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Talk 2012-icmew-perception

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  • 1. Information Technology Robust Background Subtraction Based on Perceptual Mixture-of-Gaussians with Dynamic Adaptation Speed Mahfuzul Haque and Manzur Murshed
  • 2. Agenda  Background Subtraction  Statistical Background Subtraction  Perception Inspired Background Subtraction  Dynamic Adaptation Speed  Experiments  Summary  Q&A Perceptual Mixture-of-Gaussians with Dynamic Adaptation Speed December 30, 2013 2
  • 3. Background Subtraction Input Output Perceptual Mixture-of-Gaussians with Dynamic Adaptation Speed December 30, 2013 3
  • 4. Background Subtraction: Challenges Basic Background Subtraction (e.g., BBS) - Current frame Challenges = Background Foreground Blob Dynamic Background Subtraction(e.g., MOG) Background     Illumination variation Local background motion Camera displacement Shadow and reflection Model Current frame Foreground Blob Perceptual Mixture-of-Gaussians with Dynamic Adaptation Speed December 30, 2013 4
  • 5. Statistical Background Subtraction ω1 ω2 ω3 σ12 σ22 σ32 µ1 µ2 µ3 road car shadow 65% 20% Statistical Approaches x x P(x) Our Hypothesis (Perception Inspired) x BBS: x = c MOG: x = c1σ μ 15% x x = c2b P(x) Te b Perceptual Mixture-of-Gaussians with Dynamic Adaptation Speed December 30, 2013 5
  • 6. Perception Inspired Background Subtraction x = c2 b Current Frame Detection with Low x Detection with High x x x P(x) b Perceptual Mixture-of-Gaussians with Dynamic Adaptation Speed December 30, 2013 6
  • 7. Weber’s Law How human visual system perceives noticeable intensity deviation from the background? Ernst Weber, an experimental psychologist in the 19th century, observed that the just-noticeable increment ΔI is linearly proportional to the background intensity I. ΔI = c2I Perceptual Mixture-of-Gaussians with Dynamic Adaptation Speed December 30, 2013 7
  • 8. Weber’s Law Ernst Weber, an experimental psychologist in the 19th century, observed that the just-noticeable increment ΔI is linearly proportional to the background intensity I. ? x x ΔI = c2I x x = c2 b P(x) b Te b Perceptual Mixture-of-Gaussians with Dynamic Adaptation Speed December 30, 2013 8
  • 9. Perceptual tolerance of HVS What is the perceptual tolerance level in distinguishing distorted intensity measures? p dB Method 1 Reference q dB Method 2 Image Distorted Images |p – q| < 0.5 dB Not perceivable by human visual system Perceptual Mixture-of-Gaussians with Dynamic Adaptation Speed December 30, 2013 9
  • 10. Our Problem: c2 = ? x = c2 b x x P(x) Weber’s Law x = c2b Perceptual Threshold, TP (0.5 dB)  255 20 log10   bx      20 log  255 10  b  x      1  2TP  b Te Perceptual Mixture-of-Gaussians with Dynamic Adaptation Speed December 30, 2013 10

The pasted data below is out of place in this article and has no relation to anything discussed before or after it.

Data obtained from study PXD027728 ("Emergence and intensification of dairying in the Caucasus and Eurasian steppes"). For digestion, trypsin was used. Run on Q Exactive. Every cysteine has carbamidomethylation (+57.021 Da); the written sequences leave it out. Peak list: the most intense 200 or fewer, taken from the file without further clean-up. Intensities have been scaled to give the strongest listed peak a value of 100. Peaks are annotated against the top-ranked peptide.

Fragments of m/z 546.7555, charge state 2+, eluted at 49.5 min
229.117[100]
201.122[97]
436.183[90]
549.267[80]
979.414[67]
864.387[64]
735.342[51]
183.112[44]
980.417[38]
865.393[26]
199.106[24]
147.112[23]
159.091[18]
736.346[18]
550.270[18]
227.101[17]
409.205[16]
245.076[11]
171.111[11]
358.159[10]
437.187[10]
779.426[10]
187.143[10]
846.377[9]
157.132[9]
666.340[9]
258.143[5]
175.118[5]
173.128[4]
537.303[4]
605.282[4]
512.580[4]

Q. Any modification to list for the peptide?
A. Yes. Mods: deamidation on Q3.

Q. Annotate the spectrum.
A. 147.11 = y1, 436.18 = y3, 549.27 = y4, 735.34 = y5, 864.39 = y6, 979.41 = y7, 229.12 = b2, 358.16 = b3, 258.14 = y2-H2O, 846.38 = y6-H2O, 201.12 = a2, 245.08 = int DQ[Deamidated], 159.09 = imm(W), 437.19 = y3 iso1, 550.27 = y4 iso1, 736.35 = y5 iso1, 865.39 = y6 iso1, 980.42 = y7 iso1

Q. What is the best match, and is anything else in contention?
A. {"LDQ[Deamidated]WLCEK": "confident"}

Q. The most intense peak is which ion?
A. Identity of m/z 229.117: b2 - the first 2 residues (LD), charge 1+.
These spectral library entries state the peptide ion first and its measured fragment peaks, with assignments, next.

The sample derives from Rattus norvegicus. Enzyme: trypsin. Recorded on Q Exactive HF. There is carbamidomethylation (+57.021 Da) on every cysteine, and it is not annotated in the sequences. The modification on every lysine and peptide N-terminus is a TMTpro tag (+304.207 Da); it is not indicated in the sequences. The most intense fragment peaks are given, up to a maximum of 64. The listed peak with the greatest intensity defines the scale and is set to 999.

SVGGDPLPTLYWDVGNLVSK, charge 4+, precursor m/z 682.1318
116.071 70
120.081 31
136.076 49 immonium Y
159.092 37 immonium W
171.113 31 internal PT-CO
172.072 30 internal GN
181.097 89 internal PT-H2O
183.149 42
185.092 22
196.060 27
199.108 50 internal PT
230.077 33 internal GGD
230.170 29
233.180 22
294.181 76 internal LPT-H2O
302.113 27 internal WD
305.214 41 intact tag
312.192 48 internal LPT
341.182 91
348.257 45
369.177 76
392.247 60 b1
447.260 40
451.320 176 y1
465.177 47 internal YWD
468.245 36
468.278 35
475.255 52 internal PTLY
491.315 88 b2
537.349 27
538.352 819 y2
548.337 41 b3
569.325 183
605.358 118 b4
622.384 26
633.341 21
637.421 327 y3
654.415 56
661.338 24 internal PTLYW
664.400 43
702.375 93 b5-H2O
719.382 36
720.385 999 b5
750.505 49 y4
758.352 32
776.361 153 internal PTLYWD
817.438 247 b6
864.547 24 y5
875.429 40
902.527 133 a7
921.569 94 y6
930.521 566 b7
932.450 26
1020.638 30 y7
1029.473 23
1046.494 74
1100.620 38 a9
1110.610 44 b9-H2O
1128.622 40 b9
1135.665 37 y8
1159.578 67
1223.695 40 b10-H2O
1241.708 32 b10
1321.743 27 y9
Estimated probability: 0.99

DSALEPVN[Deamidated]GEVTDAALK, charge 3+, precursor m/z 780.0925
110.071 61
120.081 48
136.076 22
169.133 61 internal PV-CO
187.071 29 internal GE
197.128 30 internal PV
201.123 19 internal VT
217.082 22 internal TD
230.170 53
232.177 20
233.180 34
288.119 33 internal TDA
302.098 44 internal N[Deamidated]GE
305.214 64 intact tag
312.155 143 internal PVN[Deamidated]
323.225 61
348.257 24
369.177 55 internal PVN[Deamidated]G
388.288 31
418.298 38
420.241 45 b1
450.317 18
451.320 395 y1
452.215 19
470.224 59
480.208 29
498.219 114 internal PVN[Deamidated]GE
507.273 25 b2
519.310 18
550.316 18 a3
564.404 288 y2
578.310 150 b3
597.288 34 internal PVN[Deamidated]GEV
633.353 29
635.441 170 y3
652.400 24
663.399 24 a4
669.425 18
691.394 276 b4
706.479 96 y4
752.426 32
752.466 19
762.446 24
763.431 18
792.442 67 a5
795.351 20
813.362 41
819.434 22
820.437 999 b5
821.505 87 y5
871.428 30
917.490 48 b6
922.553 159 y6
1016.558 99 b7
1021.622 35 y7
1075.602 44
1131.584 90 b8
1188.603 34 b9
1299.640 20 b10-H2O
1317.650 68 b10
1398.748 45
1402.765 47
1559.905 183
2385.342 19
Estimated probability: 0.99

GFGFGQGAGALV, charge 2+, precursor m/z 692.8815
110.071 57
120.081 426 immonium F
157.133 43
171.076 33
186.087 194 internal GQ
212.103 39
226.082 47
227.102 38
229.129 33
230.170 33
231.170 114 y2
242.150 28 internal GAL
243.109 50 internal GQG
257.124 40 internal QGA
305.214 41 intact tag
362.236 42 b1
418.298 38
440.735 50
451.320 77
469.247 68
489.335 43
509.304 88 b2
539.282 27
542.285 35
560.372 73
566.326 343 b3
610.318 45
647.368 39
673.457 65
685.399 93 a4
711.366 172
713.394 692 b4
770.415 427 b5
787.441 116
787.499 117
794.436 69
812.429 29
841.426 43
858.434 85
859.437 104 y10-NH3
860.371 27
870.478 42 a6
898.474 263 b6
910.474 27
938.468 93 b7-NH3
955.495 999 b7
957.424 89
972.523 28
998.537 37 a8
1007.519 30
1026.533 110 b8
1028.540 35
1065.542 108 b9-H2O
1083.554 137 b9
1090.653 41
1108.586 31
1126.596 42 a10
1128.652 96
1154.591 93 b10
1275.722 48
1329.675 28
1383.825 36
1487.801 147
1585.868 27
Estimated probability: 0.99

• 11. Linear Relationship x b Perceptual Mixture-of-Gaussians with Dynamic Adaptation Speed December 30, 2013 11
  • 12. Rod and Cone  Rods and Cones are two different types of photoreceptor cells in the retina of human eye  Rods – Operate in less intense light – Responsible for scotopic vision (night vision)  Cones – Operate in relatively bright light – Responsible for photopic (color vision) Perceptual Mixture-of-Gaussians with Dynamic Adaptation Speed December 30, 2013 12
  • 13. Error Sensitivity in Darker Background Perceptual Mixture-of-Gaussians with Dynamic Adaptation Speed December 30, 2013 13
  • 14. Piece-wise Liner Relationship Scotopic Vision (R) Photopic Vision (C) Te Perceptual Mixture-of-Gaussians with Dynamic Adaptation Speed December 30, 2013 14
  • 15. Dynamic Adaptation Speed •Sleeping person problem •Walking person problem Perceptual Mixture-of-Gaussians with Dynamic Adaptation Speed December 30, 2013 15
  • 16. Dynamic Adaptation Speed Perceptual Mixture-of-Gaussians with Dynamic Adaptation Speed December 30, 2013 16
  • 17. Dynamic Adaptation Speed Perceptual Mixture-of-Gaussians with Dynamic Adaptation Speed December 30, 2013 17
  • 18. Dynamic Adaptation Speed Perceptual Mixture-of-Gaussians with Dynamic Adaptation Speed December 30, 2013 18
  • 19. Experiments Test Sequences  Total 50 test sequences from 8 different sources  Scenario distribution      Indoor Outdoor Multimodal Shadow and Reflection Low background-foreground contrast False Classification Evaluation  Qualitative and quantitative comparison:  MOG (S&G) (TPAMI, 2000) False Positive (FP) False Negative (FN)  MOG (Lee) (TPAMI, 2005)  ViBe (TIP, 2011) Perceptual Mixture-of-Gaussians with Dynamic Adaptation Speed December 30, 2013 19
  • 20. Test Sequences PETS (9) Wallflower (7) UCF (7) IBM (11) CAVIAR (7) Te VSSN06 (7) Perceptual Mixture-of-Gaussians with Dynamic Adaptation Speed Other (2) December 30, 2013 20
  • 21. Experiments Perceptual Mixture-of-Gaussians with Dynamic Adaptation Speed December 30, 2013 21
  • 22. Experiments Perceptual Mixture-of-Gaussians with Dynamic Adaptation Speed December 30, 2013 22
  • 23. Experiments Perceptual Mixture-of-Gaussians with Dynamic Adaptation Speed December 30, 2013 23
  • 24. First Frame Test Frame Ground Truth MOG (S&G) MOG (Lee) ViBe Perceptual Mixture-of-Gaussians with Dynamic Adaptation Speed Proposed December 30, 2013 24
  • 25. Summary  Realistic background value prediction: high model agility and superior detection quality at fast learning rate.  No context related information: high stability across changing scenarios.  Perception based detection threshold: superior detection quality in terms of shadow, noise, and reflection.  Perceptual model similarity: optimal number of models throughout the system life cycle.  Parameter-less background subtraction: ideal for realtime video analytics. Perceptual Mixture-of-Gaussians with Dynamic Adaptation Speed December 30, 2013 25
  • 26. Q&A Perceptual Mixture-of-Gaussians with Dynamic Adaptation Speed December 30, 2013 26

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